Her Majesty The Queen has granted Royal Approval to extend the Metropolitan Police Service Commissioner’s appointment until September 2017 following recommendations tabled by the Home Secretary Theresa May and Boris Johnson, the Mayor of London.
Former chief constable of Merseyside Police, Sir Bernard Hogan-Howe QPM has led the UK’s biggest police force since 2011. The new arrangement ensures continuity of leadership for policing in London after the mayoral elections take place in May.
The recommendation for a 12-month extension to Sir Bernard’s tenure at Scotland Yard was made by the Home Secretary Theresa May following advice from Boris Johnson, the Mayor of London. It recognises the “vital work” Sir Bernard has conducted in fighting crime and reforming the Metropolitan Police Service.
“Sir Bernard has been at the very forefront of the vital and important challenge of policing London at a time of heightened security,” asserted the Home Secretary. “His determination and commitment to cutting crime has helped keep London safe.”
May continued: “Extending Sir Bernard’s appointment for one year means that the new Mayor of London will be able to take an informed view about any representations they may wish to make on the longer-term leadership of the force. I look forward to continued working with Sir Bernard such that we can further reform the Metropolitan Police Service, cut crime and keep London safe.”
The extension of the Commissioner’s appointment runs until 25 September 2017. Legislation allows for an initial extension of up to a maximum of three years and unlimited one year extensions thereafter.
Any decision is based on a recommendation from the Home Secretary and informed by a recommendation from the Mayor of London as occupant of the Mayor’s Office for Policing and Crime (MOPAC).
“Most police forces judged to be fair and ethical” reports HMIC
The majority of police forces in England and Wales are found to be treating people fairly and ethically. That’s according to a report just published by Her Majesty’s Inspectorate of Constabulary (HMIC).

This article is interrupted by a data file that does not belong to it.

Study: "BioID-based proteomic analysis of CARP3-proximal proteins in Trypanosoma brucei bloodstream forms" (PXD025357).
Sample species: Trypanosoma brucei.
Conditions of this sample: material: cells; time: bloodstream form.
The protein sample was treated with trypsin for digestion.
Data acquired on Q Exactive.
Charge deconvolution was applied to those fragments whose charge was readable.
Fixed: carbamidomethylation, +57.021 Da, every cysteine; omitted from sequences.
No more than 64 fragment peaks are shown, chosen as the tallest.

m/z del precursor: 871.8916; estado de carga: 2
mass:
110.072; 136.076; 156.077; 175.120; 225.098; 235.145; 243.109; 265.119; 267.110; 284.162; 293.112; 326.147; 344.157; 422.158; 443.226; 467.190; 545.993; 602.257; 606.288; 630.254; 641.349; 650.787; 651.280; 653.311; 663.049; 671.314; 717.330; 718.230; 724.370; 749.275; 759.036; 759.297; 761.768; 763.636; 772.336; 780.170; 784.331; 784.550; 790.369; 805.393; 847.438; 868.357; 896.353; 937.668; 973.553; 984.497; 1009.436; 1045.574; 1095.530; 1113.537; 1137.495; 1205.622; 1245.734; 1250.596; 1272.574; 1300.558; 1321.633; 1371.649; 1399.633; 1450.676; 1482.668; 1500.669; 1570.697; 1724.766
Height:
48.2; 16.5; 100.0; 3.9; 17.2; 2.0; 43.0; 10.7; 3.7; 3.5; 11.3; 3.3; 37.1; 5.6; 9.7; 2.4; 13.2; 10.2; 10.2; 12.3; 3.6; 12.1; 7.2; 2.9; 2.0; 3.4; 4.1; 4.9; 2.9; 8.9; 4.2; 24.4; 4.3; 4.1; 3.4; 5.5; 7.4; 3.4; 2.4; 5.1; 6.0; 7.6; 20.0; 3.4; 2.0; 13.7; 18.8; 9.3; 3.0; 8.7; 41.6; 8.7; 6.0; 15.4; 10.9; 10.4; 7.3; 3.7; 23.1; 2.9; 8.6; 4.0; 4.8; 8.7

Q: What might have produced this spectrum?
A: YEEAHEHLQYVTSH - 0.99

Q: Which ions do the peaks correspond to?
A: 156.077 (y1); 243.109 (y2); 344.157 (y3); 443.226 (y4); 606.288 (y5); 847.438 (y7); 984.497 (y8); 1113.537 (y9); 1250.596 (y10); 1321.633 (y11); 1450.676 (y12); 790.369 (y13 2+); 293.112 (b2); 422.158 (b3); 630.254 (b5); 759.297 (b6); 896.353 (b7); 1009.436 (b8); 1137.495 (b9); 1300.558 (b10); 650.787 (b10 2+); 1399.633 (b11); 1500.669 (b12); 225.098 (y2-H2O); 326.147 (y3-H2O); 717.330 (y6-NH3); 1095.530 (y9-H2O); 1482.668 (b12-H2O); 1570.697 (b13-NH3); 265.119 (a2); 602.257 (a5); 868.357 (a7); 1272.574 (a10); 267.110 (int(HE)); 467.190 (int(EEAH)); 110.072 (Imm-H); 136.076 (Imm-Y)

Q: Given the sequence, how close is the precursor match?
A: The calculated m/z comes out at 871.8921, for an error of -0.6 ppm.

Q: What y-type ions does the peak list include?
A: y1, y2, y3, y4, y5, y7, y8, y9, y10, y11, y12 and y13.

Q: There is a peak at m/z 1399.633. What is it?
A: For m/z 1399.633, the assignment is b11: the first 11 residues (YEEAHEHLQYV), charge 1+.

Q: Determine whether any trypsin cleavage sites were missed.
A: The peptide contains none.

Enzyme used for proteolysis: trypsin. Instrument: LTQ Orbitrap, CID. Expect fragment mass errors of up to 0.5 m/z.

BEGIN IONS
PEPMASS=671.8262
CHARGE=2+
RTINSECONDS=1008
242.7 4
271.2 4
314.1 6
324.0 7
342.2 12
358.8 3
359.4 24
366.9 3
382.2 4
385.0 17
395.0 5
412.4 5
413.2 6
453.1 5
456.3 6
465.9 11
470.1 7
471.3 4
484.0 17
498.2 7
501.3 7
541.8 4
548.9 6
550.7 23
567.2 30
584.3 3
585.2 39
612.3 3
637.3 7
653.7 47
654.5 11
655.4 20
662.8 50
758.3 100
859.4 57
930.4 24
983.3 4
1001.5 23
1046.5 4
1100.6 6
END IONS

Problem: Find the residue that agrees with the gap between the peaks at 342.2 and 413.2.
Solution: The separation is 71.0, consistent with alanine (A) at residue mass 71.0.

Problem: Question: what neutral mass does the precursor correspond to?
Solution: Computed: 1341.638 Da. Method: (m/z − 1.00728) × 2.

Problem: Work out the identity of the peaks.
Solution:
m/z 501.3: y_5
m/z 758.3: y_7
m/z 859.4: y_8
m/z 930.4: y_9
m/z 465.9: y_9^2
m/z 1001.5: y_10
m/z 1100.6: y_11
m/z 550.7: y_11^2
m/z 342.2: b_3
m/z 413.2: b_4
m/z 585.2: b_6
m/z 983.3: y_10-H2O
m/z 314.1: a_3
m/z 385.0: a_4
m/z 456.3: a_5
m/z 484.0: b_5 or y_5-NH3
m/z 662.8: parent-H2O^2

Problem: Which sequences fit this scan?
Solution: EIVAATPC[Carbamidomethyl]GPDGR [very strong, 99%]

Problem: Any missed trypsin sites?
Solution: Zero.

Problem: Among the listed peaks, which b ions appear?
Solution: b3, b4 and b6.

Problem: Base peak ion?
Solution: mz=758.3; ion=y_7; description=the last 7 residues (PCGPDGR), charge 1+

However, HMIC finds a mixed picture overall when the use of Stop and Search and the way in which black, Asian and minority ethnic (BAME) officers and staff are treated in disciplinary matters are taken into account.
HMIC’s Legitimacy inspection examined all 43 forces in England and Wales on whether they operate fairly, ethically and within the law, how they engage with their communities and their use of Stop and Search and tasers. In total, 37 police forces were graded as ‘Good’, with one force – namely Kent Police – achieving an ‘Outstanding’ grade.
Additionally, there were five police forces graded as ‘Requires improvement’. None were found to be ‘Inadequate’.
Her Majesty’s Inspector of Constabulary Stephen Otter, who led the inspection, said: “The majority of police forces demonstrate fair and ethical behaviour. Members of the public expect no less. However, all the good work that we’ve seen forces doing to engage with their local communities risks being undermined if they continue to fail when it comes to making Stop and Search right. This is the third time we’ve focused on Stop and Search in the last three years. Although there’s some improvement, it’s not happening fast enough. This is inexcusable given that it’s one of the principal indicators of police legitimacy.”
Otter continued: “In this inspection, we found that police force use of Stop and Search is declining. Police officers need to be given the confidence to use this policing tactic correctly. Additionally, too many forces are still not recording the reasonable grounds for stopping an individual. In one force, almost two thirds of the records we reviewed didn’t record this detail.”